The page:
The incidence of risks related to management of M&A transactions and divestitures increased from 88% in 2012 to 98% in 2016. According to, a “leading cause of that shift is accelerating merger-and-acquisition activity in several technology subsectors.” Risks that may be ancillary to M&A activity also appeared more frequently. For example, goodwill impairment was a risk factor in 73% of 10-Ks in 2016 as compared with only 31% in 2012.  Loss of a major customer appeared as a risk factor in 61% of 10-Ks in 2016, but was not even rated as a risk factor in 2012. As discussed in, that change was also the result of an increase in tech M&A, as the sale of key customers has the potential to jeopardize those accounts.

Sharing the top spot on the list of risk factors is regulatory risk, which appeared in all of the 10-Ks in 2016 (up from 98% in 2012).  In addition to regulations related to cybersecurity, there have been significant tax and accounting changes, and potential policy and regulatory changes could result from the approaching election.  The incidence of risks related to accounting, internal controls and  compliance standards increased from 69% in 2012 to 83% in 2016, reflecting in part, BDO observes, the imminent need to implement the new revenue recognition standard as well as tax rules related to inversions and “earnings stripping.” Moreover, according to BDO, the PCAOB “has stepped up its scrutiny on internal control procedures and testing, following a significant rise in tax and financial reporting control deficiencies over the last few years. In addition, the Financial Accounting Standards Board has announced a number of Accounting Standard Updates that technology companies are in the early stages of implementing. Although the new revenue recognition standard was announced in 2014, 31 percent of tech CFOs are still trying to understand the changes….”  Similarly, risks concerning compliance with FCPA, anti-bribery and other anti-corruption laws were not even rated in 2012, but in 2016, appeared in 58% of 10-Ks. The frequency of risk disclosure in connection with loss or regulation of government contracts or incentives increased from 25% of 10-Ks in 2012 to 57% in 2016, reflecting concerns regarding increased competition for government contracts and budget cuts, according to BDO.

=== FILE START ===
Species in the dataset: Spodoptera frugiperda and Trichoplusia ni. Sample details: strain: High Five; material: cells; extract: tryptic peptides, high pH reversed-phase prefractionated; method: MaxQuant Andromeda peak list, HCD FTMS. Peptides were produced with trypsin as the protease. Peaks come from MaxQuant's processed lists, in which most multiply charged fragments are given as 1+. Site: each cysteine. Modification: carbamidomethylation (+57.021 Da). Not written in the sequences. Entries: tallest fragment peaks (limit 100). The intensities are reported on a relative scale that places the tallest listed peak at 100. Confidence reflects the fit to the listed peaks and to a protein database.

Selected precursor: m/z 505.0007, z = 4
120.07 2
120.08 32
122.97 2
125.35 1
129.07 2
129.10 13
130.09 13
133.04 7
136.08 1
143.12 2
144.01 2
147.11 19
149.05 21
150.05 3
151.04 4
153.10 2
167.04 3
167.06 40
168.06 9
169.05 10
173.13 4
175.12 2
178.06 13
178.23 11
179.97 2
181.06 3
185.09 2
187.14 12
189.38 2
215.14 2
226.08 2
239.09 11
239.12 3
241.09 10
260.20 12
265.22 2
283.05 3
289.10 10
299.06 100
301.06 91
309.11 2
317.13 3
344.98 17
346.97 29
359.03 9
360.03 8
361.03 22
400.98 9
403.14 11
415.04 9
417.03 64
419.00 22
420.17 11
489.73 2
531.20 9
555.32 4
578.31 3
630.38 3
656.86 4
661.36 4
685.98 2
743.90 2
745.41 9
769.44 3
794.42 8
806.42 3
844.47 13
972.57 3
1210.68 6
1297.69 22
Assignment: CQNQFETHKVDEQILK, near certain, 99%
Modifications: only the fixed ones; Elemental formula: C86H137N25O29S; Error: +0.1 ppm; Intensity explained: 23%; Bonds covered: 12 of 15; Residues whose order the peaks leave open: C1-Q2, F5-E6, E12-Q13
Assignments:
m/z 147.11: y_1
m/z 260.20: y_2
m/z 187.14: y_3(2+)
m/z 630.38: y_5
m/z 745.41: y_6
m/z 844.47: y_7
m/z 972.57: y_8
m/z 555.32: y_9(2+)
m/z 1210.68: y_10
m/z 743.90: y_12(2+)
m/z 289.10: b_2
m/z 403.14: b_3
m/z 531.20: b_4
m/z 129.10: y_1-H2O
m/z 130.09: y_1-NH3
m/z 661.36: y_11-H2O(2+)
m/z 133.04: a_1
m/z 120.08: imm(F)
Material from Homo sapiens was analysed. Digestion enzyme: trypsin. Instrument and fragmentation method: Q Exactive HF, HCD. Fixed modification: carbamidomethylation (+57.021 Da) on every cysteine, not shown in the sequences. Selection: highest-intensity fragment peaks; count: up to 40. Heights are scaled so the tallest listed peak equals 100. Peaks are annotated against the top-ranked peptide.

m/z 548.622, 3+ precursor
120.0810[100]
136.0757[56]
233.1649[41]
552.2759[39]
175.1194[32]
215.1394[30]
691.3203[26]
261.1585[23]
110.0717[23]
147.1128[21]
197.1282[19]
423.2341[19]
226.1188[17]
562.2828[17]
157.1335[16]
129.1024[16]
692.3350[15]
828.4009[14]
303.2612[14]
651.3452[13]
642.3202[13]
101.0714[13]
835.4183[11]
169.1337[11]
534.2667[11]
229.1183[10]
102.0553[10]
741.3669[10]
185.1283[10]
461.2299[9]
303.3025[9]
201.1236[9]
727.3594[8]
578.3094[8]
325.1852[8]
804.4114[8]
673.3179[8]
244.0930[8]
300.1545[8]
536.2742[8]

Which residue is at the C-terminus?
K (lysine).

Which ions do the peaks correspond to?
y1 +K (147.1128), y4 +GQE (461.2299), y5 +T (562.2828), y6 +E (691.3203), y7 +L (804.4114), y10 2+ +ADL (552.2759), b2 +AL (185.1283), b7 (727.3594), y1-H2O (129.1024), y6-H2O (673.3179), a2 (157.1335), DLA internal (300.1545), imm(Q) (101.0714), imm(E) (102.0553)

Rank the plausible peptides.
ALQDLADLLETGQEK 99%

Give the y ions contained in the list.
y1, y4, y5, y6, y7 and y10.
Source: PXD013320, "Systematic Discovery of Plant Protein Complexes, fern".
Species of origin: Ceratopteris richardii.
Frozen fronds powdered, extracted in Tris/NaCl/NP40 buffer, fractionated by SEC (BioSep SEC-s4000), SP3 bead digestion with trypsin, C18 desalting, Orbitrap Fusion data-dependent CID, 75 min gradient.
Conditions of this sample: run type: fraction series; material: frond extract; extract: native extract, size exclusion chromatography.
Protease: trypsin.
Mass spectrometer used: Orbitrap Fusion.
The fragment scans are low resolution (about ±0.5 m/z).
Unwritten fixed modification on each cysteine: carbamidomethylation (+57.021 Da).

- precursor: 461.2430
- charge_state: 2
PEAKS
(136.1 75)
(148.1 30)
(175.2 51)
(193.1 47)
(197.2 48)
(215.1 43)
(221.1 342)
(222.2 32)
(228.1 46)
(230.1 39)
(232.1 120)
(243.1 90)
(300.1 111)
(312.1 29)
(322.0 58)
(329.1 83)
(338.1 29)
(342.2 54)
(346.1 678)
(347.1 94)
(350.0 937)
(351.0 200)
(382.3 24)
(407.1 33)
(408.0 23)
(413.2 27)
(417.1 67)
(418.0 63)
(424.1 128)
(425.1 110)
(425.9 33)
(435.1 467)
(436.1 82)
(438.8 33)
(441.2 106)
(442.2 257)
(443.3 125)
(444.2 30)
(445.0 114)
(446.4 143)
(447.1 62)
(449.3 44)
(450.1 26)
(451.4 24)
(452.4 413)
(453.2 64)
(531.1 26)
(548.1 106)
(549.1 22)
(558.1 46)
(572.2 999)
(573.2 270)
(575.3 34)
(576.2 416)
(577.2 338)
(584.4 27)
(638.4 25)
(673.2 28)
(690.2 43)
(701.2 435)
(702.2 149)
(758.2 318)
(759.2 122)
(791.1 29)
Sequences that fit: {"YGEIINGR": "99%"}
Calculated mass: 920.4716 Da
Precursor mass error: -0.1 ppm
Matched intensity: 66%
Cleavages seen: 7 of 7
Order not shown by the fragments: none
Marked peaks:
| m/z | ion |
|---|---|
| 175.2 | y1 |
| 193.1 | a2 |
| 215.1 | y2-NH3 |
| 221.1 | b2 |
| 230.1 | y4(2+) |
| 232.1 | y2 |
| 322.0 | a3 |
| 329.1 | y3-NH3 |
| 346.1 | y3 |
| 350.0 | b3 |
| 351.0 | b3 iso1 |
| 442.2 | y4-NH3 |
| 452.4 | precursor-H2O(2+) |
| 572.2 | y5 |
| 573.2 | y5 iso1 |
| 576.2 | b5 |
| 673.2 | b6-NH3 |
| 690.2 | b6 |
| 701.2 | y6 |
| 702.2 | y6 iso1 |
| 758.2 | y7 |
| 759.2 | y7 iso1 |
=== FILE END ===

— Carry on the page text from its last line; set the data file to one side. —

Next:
The frequency of risks related to competition and pricing pressures held relatively steady, appearing in 98% of 10-Ks in 2016, down from 99% in 2012.  The risk of failing to accurately predict customer demand or successfully innovate (the incidence of which decreased slightly from 91% in 2012 to 90% in 2016) remained high, but curiously, the percentage of 10-Ks with risks related to failure to develop new products and services decreased significantly from 93% in 2012 to 83% in 2016.  In addition, according to BDO, “[s]peaking to innovation as a competitive differentiator, 50 percent cite risks related to entering into new markets and product diversification, up 14 percentage points year over year.” The need to attract and retain skilled employees appeared as a risk in 91% of 10-Ks in 2016 compared with 82% in 2012, as the “war for top tech talent continues to heat up as the industry faces an ongoing shortage of skilled tech workers and a tough hiring environment.” Compounding these challenges, BDO reports, 75%  “cite labor concerns, including the rising cost of healthcare and employee benefit plans,” compared with only 56% in 2012.

For obvious reasons, the prevalence of risks related to natural disasters, war and terrorist attacks remained high at 90% in 2016, compared to 88% in 2012. Threats to international operations and sales also ranked high at 96% in 2016, compared with 85% in 2012.





Posted by Cydney Posner